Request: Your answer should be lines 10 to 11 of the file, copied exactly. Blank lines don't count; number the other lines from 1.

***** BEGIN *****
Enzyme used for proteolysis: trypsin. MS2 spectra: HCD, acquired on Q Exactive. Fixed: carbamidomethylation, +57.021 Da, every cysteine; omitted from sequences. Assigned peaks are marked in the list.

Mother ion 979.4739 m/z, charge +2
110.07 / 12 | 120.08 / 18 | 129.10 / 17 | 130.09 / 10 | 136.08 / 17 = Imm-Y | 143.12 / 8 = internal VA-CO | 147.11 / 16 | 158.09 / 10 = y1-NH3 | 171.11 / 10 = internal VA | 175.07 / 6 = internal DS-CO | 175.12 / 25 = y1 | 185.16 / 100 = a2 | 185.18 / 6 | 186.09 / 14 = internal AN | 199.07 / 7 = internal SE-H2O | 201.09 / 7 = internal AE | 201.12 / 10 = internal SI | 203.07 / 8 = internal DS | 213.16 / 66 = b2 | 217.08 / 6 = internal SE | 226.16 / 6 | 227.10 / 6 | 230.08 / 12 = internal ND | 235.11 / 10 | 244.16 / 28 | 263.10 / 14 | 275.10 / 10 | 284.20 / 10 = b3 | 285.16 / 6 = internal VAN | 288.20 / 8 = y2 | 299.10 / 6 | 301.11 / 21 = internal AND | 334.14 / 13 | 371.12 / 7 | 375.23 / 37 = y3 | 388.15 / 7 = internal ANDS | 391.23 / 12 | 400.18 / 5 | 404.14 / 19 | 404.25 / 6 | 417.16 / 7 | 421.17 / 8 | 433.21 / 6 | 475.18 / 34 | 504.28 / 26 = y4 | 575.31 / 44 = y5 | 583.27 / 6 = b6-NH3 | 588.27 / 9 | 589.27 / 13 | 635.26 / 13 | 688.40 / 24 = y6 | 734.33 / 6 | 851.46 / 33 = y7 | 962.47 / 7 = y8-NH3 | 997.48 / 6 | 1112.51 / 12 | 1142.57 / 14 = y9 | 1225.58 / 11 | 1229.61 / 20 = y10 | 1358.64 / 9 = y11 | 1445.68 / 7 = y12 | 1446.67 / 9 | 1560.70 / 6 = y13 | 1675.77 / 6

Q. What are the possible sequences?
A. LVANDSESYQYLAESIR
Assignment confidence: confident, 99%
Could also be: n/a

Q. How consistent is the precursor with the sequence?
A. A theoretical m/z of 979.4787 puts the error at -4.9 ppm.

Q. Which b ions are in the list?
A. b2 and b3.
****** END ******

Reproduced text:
Q. Which b ions are in the list?
A. b2 and b3.